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One such damage is political interference. Monopolies no longer pay lawmakers bribes like they did in the 19th century, but Big Tech clearly wields substantial influence over American politics. Democrats continue to complain that Russians used Facebook to spread disinformation ahead of the 2016 election, while Republicans complain that Facebook and Twitter kicked Donald Trump from their platforms. Depending on how you watch it, YouTube either broadcasts conspiracy theories or censors legitimate political dissent.

Another concern is perceived injustice. Google provides search results that include listings of products and services owned by Google. The Apple App Store sells Apple apps that compete with third-party apps. Critics argue that these companies and others are leveraging the information they get from competitors who use their platforms to give their own products and services a competitive edge.

Another problem is the consumer’s loss of autonomy, due to the fact that Big Tech knows everything about us, from our purchasing habits and our research histories to our medical records and personal communications. Never before have we known so many people. In authoritarian countries, this information is shared with the government. In the United States, not so much; but it’s shared with other companies, and it often falls into the hands of hackers and other bad actors. Worse yet, some tech companies have used their engineering prowess and psychological know-how to hook and manipulate users.

Finally, big tech companies are seen as a threat to a diverse and textured internet economy. Many people bemoan the loss of original online offerings, which have been replaced by the lackluster monocultures of Facebook, Google and Apple. The suddenness of this change helps explain why people were once so upset when Walmart moved in and destroyed the central shopping districts of many small towns. As prices fell, a unique, often beloved local business ecosystem was lost. Now, many cities are investing taxpayer dollars in downtown revitalization efforts, using public funds to recreate amenities that the public loved and that the market destroyed.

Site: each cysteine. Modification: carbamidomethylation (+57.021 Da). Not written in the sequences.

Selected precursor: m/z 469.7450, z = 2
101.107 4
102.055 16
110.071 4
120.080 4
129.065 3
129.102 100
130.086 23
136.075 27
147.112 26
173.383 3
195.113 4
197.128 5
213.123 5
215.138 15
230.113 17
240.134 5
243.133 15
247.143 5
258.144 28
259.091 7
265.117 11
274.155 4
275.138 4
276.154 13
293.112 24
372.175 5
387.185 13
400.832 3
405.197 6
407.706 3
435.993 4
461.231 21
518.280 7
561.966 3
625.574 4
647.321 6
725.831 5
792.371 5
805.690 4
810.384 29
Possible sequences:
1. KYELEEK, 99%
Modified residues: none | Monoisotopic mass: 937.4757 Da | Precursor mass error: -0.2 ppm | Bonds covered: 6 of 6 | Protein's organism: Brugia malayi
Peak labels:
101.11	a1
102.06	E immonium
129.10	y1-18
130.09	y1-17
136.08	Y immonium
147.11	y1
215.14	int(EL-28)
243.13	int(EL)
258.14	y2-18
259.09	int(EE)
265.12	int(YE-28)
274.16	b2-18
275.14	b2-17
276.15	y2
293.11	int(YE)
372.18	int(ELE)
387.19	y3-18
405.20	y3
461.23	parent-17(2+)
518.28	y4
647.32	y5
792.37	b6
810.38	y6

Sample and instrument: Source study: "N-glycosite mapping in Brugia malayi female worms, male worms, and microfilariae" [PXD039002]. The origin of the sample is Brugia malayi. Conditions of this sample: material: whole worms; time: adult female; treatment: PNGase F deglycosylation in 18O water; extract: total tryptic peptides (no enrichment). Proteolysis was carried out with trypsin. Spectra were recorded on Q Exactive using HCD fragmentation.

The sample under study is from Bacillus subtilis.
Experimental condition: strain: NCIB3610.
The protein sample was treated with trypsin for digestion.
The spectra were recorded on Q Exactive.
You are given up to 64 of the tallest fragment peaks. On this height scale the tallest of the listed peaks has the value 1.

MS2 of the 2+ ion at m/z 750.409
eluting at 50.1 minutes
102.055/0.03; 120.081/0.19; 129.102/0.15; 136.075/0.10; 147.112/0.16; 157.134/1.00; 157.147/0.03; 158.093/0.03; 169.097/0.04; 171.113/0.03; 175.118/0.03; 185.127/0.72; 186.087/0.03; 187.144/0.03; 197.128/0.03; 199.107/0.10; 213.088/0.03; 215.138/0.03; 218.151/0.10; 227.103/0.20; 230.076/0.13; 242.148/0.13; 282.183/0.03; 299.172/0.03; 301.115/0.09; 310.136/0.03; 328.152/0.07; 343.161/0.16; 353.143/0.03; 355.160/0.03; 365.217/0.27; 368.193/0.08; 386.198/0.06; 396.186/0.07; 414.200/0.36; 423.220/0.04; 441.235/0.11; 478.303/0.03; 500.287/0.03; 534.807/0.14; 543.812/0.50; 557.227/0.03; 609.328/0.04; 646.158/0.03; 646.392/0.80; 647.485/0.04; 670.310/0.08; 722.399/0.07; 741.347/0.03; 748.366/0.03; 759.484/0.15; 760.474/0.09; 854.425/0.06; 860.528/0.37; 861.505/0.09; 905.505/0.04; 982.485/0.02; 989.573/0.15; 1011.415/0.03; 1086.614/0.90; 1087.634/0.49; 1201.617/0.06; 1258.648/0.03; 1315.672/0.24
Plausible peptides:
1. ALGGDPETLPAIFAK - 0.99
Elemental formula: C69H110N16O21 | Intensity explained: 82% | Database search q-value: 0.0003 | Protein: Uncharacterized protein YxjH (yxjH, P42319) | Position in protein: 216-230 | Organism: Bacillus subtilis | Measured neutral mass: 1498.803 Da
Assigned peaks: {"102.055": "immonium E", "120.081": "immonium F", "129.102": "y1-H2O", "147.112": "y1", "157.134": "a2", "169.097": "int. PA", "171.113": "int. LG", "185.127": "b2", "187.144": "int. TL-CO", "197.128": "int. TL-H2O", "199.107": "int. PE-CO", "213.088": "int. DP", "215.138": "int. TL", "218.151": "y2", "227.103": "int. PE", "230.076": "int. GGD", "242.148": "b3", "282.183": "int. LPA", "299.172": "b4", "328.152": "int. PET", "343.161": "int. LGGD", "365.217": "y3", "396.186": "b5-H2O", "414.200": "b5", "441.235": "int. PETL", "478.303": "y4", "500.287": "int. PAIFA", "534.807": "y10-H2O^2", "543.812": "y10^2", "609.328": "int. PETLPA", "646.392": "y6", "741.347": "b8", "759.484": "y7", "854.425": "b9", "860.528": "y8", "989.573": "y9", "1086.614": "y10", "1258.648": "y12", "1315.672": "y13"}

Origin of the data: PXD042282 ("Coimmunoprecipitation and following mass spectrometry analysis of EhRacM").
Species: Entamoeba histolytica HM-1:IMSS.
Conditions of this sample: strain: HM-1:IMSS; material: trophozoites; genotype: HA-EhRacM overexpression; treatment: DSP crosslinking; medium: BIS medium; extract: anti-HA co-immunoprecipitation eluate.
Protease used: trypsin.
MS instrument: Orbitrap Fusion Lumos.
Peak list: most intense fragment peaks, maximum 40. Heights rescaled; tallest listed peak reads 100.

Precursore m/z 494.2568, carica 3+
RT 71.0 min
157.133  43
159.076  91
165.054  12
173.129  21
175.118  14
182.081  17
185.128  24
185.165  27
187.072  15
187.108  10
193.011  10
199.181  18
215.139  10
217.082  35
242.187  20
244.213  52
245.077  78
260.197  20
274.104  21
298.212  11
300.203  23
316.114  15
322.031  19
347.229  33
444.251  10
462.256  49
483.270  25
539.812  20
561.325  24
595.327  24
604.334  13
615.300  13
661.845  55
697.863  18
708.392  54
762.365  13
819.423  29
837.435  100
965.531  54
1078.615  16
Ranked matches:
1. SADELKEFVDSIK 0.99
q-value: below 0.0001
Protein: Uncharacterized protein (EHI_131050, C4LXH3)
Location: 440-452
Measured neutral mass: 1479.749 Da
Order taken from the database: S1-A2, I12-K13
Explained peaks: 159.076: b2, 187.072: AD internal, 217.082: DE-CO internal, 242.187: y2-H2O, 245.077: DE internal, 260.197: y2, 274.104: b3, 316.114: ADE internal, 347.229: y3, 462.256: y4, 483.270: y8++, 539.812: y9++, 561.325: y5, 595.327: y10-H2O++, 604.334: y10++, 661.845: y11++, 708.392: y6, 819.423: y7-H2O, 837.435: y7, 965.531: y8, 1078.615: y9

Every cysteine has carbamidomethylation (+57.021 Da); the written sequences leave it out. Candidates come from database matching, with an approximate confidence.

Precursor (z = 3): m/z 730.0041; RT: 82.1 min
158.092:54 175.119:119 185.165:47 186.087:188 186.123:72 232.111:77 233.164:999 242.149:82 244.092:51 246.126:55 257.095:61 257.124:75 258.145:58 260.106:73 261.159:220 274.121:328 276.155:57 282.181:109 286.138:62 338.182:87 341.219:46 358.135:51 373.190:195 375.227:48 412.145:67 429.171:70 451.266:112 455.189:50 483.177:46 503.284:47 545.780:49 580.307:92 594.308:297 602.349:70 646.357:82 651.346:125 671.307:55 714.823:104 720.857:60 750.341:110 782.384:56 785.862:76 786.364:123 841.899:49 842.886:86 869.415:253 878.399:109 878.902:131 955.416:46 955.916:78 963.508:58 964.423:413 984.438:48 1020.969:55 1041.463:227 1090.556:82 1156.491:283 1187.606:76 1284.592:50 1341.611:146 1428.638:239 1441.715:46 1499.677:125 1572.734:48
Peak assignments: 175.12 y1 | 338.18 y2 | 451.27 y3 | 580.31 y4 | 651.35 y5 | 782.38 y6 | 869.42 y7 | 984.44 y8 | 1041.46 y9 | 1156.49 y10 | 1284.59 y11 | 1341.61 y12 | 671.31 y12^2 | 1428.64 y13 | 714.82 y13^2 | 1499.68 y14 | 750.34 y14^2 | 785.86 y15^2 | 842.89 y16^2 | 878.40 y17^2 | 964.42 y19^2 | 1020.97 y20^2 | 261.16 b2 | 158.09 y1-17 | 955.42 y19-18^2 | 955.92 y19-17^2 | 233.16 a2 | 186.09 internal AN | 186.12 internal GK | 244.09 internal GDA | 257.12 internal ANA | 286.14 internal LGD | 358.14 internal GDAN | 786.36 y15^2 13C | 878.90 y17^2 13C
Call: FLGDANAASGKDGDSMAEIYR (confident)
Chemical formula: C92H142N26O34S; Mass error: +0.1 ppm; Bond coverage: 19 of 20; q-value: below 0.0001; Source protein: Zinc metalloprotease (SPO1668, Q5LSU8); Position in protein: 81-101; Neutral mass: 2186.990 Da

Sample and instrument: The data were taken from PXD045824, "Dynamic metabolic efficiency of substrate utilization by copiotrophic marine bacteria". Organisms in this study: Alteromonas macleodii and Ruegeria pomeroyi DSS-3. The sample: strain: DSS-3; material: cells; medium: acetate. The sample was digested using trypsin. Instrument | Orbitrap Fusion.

In this context, mainstream economists argue that antitrust – a technical area of ​​law concerned with economic efficiency – is not the solution. Threats to small towns or broader democratic and economic values ​​are best addressed by campaign finance laws, zoning laws, health and safety regulations, etc. There is a lot of common sense to this point of view: if we replace antitrust law with a comprehensive judgment on the good and the bad that a large company can do, regulators and courts will fail and political considerations will prevail. . It would be better to tackle the pathologies of the tech market with a well-defined legislative reform.

But the new Brandeisians would respond by pointing out that big business can use their political power to block these same reforms. After all, tech giants have already stood up against privacy and data protection, and regulating corporate speech is going nowhere with the current Supreme Court precedents protecting it.

Remember that the main concern of the 19th century about monopolies was that they wielded too much political power. If you downsize them, they may not, allowing democracy to flourish. Antitrust law is the only tool in US law to convert a large company that has too much power into a group of small companies that do not.


Thelma J. Longworth